Monday, August 31, 2009

Mises, Human Action and Economic Calculation

Six decades ago Ludwig von Mises published his masterpiece, Human Action, and it grows in importance. I was unaware of the book’s existence and its timeless truths through my formative years, but one of Mises’ students, William Peterson, introduced it to me in 1980, and I forever will be grateful.

Because Human Action covers a vast amount of intellectual territory, I will deal only with economic calculation. If there is a Misesian term to which I return again and again, it is “economic calculation,” for that term explains why socialism is fated to fail – always.

Mises dealt with economic calculation at length in Socialism, which he published in the early 1920s, and he returns to the theme again in Human Action, and his points are well-taken. At the time he wrote these books, American, British, and European intellectuals had fallen in love with state-run centralized economic planning. People who should have known better had convinced themselves that the U.S.S.R. had created a paradise via central planning in which all people would prosper, or at least have all their needs met.

Most advocates of socialism believed that improvements in technology had made market economies obsolete, and that economic planners would match technology to scientific knowledge and, Voila!, a prosperous economy would rise from the mix. Mises knew better, and while the “great minds” of the time believed that Oskar Lange had “beaten” Mises in the famous “Socialist Calculation Debates” of the 1930s and 1940s, nonetheless it was Mises who prevailed in the end.

Mises noted that production of goods is not a technological activity, fundamentally speaking, but rather an activity that is economic in scope. He writes in Human Action:

…most means are not absolutely specific; most of them are fit for various purposes. The facts that there are different classes of means, that most of the means are better suited for the realization of some ends, less suited for the attainment of some other ends and absolutely useless for the production of a third group of ends, and that therefore the various means allow for various uses, set man the task of allocating them to those employments in which they can render the best service. Here computation in kind as applied by technology is of no avail. Technology operates with countable and measurable quantities of external things and effects; it knows causal relations between them, but it is foreign to their relevance to human wants and desires. (p. 207)

In other words, technology is a servant of economic activity, not its master. The decisions as to what should be produced, who should produce it, how it should be produced, and who receives the product are determined via a system of prices and private property. However, Mises added one more important point that often is lost in the discussion: economic calculation depends upon profits and losses.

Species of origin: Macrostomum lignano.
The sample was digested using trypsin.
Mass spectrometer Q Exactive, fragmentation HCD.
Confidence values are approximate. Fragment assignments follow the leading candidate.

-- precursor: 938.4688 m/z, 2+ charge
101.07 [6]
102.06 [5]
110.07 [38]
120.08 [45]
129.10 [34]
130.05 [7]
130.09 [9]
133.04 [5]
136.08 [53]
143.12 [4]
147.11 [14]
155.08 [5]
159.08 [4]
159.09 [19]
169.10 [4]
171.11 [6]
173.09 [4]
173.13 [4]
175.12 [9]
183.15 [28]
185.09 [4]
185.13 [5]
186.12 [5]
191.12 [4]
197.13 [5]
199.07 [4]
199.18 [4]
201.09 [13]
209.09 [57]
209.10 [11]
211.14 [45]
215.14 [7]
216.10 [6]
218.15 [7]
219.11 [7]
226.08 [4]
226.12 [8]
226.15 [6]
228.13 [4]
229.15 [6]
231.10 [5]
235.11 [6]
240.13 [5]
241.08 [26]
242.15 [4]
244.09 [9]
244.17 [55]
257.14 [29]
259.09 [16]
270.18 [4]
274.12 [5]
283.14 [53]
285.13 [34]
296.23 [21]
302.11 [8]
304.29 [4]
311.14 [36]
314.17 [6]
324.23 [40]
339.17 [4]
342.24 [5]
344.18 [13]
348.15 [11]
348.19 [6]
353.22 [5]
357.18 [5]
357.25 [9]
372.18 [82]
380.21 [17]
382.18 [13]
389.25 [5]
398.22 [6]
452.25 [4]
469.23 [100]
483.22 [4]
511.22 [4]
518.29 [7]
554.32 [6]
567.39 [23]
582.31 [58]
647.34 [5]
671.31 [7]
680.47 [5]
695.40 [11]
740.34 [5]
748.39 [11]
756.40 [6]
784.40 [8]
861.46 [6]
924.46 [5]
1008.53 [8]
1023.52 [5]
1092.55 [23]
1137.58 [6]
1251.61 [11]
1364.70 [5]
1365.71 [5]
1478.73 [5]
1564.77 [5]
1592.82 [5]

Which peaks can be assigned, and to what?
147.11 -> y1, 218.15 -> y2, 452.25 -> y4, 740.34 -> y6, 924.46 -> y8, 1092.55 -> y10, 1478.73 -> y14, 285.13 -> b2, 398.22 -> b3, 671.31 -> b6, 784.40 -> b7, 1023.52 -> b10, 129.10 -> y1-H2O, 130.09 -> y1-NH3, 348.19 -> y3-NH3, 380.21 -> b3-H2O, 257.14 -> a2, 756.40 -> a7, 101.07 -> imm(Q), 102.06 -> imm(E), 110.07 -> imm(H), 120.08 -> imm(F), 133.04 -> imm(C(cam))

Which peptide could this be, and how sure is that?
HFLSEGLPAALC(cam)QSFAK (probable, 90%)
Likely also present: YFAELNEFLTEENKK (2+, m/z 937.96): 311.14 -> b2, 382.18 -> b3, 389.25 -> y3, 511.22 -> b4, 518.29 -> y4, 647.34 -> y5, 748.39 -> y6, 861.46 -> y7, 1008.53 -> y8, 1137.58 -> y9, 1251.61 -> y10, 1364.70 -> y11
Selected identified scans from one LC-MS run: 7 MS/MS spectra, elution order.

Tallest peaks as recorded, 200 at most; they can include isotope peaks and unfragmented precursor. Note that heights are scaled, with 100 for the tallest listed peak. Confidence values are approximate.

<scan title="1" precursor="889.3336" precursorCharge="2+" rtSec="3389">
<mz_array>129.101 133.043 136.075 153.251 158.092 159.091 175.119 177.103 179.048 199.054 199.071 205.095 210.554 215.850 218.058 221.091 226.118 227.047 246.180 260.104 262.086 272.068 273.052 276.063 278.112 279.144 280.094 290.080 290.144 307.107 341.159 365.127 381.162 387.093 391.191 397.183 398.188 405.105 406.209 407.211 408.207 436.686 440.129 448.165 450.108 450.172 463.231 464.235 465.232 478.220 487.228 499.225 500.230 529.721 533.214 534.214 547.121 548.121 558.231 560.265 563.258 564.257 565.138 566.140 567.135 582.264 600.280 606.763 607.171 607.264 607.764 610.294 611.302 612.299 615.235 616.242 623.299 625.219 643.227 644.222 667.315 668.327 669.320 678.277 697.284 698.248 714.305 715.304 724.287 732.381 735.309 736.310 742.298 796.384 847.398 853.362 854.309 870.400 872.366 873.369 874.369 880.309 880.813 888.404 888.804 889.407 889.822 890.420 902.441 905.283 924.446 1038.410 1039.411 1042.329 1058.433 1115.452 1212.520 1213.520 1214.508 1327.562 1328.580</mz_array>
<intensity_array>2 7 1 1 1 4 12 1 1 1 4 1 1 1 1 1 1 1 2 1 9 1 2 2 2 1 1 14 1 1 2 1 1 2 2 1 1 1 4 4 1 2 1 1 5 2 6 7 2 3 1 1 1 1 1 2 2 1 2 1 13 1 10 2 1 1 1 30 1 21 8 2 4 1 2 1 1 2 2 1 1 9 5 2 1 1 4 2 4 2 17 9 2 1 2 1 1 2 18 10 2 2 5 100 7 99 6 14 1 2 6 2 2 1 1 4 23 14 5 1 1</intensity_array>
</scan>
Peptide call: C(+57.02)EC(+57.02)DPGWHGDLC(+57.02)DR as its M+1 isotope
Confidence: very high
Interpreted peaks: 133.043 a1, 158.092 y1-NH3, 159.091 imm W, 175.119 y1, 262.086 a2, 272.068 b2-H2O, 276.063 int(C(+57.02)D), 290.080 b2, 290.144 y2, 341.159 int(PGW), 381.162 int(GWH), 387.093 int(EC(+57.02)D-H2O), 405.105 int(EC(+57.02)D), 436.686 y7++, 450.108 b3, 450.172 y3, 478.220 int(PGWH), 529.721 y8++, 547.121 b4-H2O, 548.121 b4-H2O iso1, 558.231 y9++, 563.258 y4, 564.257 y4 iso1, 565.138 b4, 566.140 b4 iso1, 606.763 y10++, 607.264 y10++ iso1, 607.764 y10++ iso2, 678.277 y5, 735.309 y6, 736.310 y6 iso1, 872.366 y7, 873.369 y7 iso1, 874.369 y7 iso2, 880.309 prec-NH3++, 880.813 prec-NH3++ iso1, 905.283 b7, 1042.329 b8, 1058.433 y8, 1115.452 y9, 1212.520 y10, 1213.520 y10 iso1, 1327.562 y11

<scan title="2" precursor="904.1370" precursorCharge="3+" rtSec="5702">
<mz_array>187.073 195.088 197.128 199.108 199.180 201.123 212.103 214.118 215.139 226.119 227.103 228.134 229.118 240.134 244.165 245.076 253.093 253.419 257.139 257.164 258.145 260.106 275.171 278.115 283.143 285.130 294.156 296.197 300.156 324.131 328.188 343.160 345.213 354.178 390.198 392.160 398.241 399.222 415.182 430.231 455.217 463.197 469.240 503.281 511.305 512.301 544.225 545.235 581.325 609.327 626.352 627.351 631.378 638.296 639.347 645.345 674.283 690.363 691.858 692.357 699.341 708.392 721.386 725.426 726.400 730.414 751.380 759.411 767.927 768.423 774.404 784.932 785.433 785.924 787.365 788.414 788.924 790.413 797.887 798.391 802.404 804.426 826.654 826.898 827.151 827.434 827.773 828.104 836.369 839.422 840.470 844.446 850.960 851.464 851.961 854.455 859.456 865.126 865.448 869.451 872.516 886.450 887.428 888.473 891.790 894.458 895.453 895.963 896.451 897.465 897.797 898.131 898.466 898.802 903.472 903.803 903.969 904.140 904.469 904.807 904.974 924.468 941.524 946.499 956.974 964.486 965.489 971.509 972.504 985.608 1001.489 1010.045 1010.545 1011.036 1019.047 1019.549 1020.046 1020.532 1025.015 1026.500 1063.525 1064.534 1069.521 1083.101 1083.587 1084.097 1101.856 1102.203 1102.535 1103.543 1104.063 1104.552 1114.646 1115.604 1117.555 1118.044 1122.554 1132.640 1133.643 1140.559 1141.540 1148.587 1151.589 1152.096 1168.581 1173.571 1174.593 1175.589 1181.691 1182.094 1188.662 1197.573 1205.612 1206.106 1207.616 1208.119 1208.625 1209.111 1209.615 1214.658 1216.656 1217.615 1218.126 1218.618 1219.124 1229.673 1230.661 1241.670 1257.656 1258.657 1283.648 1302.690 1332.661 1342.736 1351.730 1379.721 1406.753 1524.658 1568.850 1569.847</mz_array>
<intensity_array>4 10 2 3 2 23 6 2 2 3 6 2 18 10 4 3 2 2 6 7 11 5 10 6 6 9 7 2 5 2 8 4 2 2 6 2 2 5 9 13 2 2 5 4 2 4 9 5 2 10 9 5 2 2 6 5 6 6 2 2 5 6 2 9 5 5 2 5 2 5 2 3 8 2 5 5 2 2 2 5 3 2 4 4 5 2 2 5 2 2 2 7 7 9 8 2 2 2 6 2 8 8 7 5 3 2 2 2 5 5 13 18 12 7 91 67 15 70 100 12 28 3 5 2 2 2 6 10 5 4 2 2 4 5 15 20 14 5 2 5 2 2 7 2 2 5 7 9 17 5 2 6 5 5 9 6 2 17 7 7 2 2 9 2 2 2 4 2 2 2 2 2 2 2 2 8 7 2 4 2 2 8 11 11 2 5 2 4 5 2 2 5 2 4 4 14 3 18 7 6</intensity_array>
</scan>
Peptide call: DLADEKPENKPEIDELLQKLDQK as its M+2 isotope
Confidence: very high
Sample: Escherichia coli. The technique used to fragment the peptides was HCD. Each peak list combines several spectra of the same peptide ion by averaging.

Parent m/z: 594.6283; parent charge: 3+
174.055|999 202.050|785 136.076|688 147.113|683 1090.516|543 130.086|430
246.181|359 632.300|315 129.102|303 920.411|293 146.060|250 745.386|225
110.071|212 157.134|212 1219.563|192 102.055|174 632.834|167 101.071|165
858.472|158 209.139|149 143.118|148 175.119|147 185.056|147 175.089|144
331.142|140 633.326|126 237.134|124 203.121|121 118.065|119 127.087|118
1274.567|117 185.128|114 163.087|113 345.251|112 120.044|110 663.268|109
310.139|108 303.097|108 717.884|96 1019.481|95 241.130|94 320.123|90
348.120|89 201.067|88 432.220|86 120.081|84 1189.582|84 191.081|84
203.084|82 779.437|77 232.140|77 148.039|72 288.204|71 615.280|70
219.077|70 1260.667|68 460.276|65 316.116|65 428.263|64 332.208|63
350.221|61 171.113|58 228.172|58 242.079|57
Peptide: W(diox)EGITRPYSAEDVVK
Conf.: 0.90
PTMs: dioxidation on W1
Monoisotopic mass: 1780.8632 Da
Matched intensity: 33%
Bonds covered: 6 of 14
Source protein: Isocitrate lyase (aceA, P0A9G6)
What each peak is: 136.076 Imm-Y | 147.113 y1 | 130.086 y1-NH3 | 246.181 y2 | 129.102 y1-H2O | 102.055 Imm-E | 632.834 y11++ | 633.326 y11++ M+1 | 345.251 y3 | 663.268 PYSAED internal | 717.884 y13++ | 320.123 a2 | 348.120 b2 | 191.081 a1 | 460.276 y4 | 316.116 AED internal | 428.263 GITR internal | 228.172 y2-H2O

Profits and losses, Mises noted, direct production by demonstrating where resources are most highly valued. If one can take a present-day example, it has been with the meltdown of financial markets on Wall Street. By bailing out firms that directed hundreds of billions of dollars into dead-end investments, the government has interfered with the allocation of capital and has forced markets to place higher “values” on inferior uses of resources, all because politicians have ordered these things.

As I recently pointed out, profits are the reward for entrepreneurs who have directed resources to their highest-valued uses, and a profit system not only is appropriate for medical care, but it is mandatory if we want high-quality care to be made available to as many people as possible. Profits are not an “added cost” to production and distribution of goods; they are a means by which entrepreneurs efficiently use resources.

Mises noted that profits and losses enable entrepreneurs to engage in the necessary economic calculation needed for an economy to meet the needs and wants of people. What he wrote 60 years ago is just as relevant today as it was then, even if policymakers are as deaf and blind today as they were in 1949.

Saturday, August 22, 2009

Hi! I’m an Evangelical With the U.S. Department of Justice, and I’m Here to Lie to You

You belong to your father the devil and you willingly carry out your father's desires. He was a murderer from the beginning and does not stand in truth, because there is no truth in him. When he tells a lie, he speaks in character, because he is a liar and the father of lies.

~ John 8:44
(New American Bible)

As one who has written continuously about federal criminal law and prosecutorial abuse, I rarely find myself surprised by anything that the minions of the misnamed U.S. Department of Justice do or say. The DOJ is populated with people for whom truth has taken a permanent vacation, and I doubt seriously that the situation will change just because there is a new attorney general.

However, a recent article about the overturning of a criminal conviction in federal court has managed to surprise me, if only to be amazed at the sheer hubris by DOJ personnel. Indeed, at a federal appeals court hearing, a DOJ official openly admitted that she and her colleagues presented a false case – and clearly was proud of it. Holman Jenkins of the Wall Street Journal writes about the overturning of a conviction of a former CEO:

In a final indignity, after Mr. (Greg) Reyes's conviction, the government admitted it knew its central contention was false, thanks to numerous, immunized statements from finance department officials. As Justice official Amber Rosen told the appeals panel in oral argument this past May: "Defendants aren't entitled to a perfect trial. . . . Misstatements happen."